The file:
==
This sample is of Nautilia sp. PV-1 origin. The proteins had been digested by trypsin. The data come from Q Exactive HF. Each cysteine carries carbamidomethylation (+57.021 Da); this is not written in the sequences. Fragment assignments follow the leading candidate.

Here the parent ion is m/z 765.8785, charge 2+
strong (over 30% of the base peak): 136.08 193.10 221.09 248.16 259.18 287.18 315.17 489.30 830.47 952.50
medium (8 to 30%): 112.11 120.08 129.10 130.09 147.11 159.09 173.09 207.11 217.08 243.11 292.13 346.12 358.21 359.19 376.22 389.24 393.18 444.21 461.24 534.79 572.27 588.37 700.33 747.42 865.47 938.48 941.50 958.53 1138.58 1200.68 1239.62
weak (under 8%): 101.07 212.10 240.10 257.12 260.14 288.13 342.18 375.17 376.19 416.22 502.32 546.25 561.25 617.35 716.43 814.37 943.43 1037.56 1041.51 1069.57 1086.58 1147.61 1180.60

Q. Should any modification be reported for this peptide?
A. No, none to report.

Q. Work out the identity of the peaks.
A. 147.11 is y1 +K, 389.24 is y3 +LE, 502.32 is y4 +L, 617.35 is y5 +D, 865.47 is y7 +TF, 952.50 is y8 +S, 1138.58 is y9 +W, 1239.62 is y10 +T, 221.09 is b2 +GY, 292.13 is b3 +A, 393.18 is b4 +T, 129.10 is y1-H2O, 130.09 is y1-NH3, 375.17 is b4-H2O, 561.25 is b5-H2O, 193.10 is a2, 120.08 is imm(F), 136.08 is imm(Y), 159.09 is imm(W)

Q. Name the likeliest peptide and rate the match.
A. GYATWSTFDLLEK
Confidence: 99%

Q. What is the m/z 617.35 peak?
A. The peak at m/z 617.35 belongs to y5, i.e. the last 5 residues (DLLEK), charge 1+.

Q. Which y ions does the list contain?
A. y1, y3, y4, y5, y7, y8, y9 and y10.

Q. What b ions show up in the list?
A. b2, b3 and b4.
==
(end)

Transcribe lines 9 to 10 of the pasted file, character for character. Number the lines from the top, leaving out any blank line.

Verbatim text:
A. 147.11 is y1 +K, 389.24 is y3 +LE, 502.32 is y4 +L, 617.35 is y5 +D, 865.47 is y7 +TF, 952.50 is y8 +S, 1138.58 is y9 +W, 1239.62 is y10 +T, 221.09 is b2 +GY, 292.13 is b3 +A, 393.18 is b4 +T, 129.10 is y1-H2O, 130.09 is y1-NH3, 375.17 is b4-H2O, 561.25 is b5-H2O, 193.10 is a2, 120.08 is imm(F), 136.08 is imm(Y), 159.09 is imm(W)

Q. Name the likeliest peptide and rate the match.